Post Reply
Switch to Forum Live View "Come and see" or "Go and do?"
4 years ago  ::  Nov 27, 2009 - 1:31PM #1
Bevo
Posts: 561

"Come and see" or "Go and do?"


As a brief follow up to my post on orthopraxy, which of the above two statements best describes your church?  Most traditional churches are come and see.  Come hear our music, hear our preacher and meet our people.  Emerging churches are, for the most part, go and do.  They take church outside the walls of the church and into the community.


My church, like most churches, is a combination of both, but on balance, it is much more of a come and see than a go and do.  I'm lobbying that we become more of a go and do.

Quick Reply
Cancel
4 years ago  ::  Nov 27, 2009 - 2:11PM #2
Zipporahx
Posts: 75

I agree, and my church is both also, but I do believe "Come and See" for non-believers, or new believers is good, when they get the message, then "Go and do"!!


                                                    shalom, Zipporahx

Quick Reply
Cancel
4 years ago  ::  Nov 27, 2009 - 5:14PM #3
Bevo
Posts: 561

Several years ago, the term "unchurched" was popular.  Churches adopted more modern means of worship endeavoring to attract the unchurched (come and see approach).  Today, the term unchurched has been replaced with the term "dechurched."  Dechurched folks have concluded that the entire notion of organized religion, including following Christ and attending church, is a complete waste of time.  Dechurched folks are typically single, late teens, or in the 20's or 30's.  Dechurched folks are not candidates for the come and see approach to doing church.  However, they are candidates for the go and do approach of doing church outside the walls of the church.  Typically, the approach used is Servant Evangelism.  Servant Evangelism is simply doing intentional and random of kindness for folks you've never met.  Examples might include wrapping Christmas gifts at a bookstore for free, paying for a person's cup of coffee, doing a free car wash, passing out free pop sickles at the soccer field, etc, etc.  Dechurched people respond to what we do.  They do not respond to hearing what we believe.  Simple acts of random kindness serve as small tokens that God loves them.  It's an unexpected act in today's world, and the results can be very positive.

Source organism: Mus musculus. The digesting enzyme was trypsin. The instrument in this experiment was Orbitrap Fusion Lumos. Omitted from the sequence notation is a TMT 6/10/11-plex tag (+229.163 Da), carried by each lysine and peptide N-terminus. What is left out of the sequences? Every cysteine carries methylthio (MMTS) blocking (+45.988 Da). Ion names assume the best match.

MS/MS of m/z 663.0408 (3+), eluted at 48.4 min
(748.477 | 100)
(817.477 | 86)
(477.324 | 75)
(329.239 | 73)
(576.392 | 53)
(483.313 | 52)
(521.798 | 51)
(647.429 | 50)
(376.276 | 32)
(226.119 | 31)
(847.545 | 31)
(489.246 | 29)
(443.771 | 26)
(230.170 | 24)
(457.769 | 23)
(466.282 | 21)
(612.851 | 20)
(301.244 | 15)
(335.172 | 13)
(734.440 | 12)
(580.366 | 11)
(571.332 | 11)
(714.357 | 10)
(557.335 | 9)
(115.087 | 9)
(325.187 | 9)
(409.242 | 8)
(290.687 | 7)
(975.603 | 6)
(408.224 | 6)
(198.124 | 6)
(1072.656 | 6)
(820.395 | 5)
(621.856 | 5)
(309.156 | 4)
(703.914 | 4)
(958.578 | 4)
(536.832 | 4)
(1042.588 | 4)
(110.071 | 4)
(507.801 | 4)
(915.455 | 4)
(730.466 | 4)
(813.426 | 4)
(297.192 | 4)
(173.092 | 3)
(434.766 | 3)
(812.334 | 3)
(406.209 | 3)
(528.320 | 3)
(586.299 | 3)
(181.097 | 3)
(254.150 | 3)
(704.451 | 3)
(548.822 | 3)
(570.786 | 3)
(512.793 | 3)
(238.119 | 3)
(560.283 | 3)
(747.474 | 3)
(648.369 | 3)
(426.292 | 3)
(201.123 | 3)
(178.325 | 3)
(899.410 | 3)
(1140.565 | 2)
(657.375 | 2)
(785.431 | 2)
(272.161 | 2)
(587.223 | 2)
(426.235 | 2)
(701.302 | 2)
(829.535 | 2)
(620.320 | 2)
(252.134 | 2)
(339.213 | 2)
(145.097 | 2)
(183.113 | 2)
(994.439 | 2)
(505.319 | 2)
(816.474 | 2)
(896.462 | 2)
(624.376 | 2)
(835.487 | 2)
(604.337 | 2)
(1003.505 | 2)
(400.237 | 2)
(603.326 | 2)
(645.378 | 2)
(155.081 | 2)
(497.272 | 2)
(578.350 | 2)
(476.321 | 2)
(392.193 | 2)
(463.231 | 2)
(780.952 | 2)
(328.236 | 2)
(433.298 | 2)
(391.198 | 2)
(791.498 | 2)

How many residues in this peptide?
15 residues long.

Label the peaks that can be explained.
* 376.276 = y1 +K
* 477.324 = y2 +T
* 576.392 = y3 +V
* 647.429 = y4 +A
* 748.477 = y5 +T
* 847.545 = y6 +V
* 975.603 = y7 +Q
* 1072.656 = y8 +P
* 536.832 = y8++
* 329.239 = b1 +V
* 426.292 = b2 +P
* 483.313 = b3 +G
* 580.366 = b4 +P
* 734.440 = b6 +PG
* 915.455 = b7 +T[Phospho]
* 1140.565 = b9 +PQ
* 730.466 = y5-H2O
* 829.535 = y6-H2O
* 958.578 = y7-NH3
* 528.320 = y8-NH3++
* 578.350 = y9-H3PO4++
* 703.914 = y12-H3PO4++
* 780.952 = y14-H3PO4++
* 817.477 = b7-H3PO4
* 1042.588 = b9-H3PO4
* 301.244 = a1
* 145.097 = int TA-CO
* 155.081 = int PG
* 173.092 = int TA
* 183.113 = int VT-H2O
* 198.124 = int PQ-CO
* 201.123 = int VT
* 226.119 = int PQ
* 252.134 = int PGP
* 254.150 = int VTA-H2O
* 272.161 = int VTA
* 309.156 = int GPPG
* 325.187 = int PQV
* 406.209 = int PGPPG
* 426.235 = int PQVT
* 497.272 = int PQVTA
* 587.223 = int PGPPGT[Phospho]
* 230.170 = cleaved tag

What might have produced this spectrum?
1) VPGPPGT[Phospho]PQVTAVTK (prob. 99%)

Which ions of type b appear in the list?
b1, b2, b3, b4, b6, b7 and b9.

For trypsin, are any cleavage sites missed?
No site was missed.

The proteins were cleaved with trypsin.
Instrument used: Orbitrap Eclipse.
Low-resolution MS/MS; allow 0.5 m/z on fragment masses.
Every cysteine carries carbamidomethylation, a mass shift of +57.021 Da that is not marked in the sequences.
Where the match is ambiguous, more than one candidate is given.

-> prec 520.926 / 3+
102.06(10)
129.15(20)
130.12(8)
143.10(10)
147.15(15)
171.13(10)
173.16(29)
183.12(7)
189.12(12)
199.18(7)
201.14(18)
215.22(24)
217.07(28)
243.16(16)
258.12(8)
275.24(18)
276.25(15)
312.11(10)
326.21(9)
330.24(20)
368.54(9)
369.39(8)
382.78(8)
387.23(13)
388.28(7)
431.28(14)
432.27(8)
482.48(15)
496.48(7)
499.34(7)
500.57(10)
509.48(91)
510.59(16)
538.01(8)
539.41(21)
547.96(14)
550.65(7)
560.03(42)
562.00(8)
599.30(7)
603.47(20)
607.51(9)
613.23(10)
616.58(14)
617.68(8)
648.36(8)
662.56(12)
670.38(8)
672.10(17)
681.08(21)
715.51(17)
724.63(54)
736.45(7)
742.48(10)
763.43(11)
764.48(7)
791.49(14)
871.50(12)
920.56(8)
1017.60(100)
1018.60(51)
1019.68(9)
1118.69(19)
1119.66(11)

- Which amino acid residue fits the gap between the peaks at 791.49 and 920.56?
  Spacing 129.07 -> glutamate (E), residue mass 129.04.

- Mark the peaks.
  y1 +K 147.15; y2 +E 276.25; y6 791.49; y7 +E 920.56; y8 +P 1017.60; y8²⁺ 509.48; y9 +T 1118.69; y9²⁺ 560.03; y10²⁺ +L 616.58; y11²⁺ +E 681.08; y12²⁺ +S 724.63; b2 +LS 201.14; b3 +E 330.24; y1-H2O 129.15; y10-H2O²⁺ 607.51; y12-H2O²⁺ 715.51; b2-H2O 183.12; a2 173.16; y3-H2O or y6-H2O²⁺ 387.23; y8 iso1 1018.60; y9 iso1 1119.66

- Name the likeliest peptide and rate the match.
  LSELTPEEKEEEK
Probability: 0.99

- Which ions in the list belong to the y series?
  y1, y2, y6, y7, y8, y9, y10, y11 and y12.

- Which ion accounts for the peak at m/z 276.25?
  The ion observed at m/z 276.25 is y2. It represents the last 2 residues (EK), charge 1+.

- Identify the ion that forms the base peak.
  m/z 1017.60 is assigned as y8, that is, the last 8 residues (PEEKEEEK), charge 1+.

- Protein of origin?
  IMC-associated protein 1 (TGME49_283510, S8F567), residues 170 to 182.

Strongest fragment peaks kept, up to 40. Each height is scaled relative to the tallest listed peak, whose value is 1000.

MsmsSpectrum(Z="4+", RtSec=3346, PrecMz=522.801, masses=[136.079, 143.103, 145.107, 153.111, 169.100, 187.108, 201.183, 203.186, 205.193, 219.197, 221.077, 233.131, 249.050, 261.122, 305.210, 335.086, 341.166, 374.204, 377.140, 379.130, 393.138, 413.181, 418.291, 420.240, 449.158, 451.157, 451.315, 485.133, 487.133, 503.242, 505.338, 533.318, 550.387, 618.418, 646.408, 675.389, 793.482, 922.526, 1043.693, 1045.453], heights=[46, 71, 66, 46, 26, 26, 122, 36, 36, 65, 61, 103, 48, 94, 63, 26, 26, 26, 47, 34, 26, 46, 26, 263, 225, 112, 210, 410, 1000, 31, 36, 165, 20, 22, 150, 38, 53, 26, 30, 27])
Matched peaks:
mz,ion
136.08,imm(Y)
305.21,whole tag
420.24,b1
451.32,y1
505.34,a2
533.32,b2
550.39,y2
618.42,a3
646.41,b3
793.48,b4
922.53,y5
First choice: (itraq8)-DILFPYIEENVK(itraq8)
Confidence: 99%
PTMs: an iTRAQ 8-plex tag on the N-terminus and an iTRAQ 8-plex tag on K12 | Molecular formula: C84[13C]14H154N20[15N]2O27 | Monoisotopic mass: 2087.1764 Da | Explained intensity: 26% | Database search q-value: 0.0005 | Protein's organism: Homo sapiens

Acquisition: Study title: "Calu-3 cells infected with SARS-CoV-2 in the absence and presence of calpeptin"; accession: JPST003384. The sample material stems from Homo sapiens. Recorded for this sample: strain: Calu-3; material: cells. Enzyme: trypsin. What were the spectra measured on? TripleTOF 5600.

There's a Vineyard church in Cincinnati that was founded on this principle.  It began with 37 people.  Its current membership exceeds 6,000.  One Christmas Eve night, a large group from this church canvassed the community, seeking out persons who had to work on Christmas Eve night.  They went into waffle shops, played the jukebox and danced.  They invited those eating alone on Christmas Eve to join them in dancing.  They basically had a party!


Late last Christmas Eve night, I stopped on the way home at my neighborhood convenience store.  In the back of the store are these "slot machines" that people play.  That convenience store was packed with lonely people playing their slot machines late at night on Christmas Eve; people all alone with nothing better to do than pull levers or push some buttons on these machines.  It was the saddest thing I'd seen.


This year on Christmas Eve, I'm stopping again at this store, only I'm bringing with me two dozen Crispy Cream donuts to give to these lonely folks and the clerk that is working.  I just want them to know that God loves them.


 

Quick Reply
Cancel
 
    Viewing this thread :: 0 registered and 1 guest
    No registered users viewing
    Advertisement

    Beliefnet On Facebook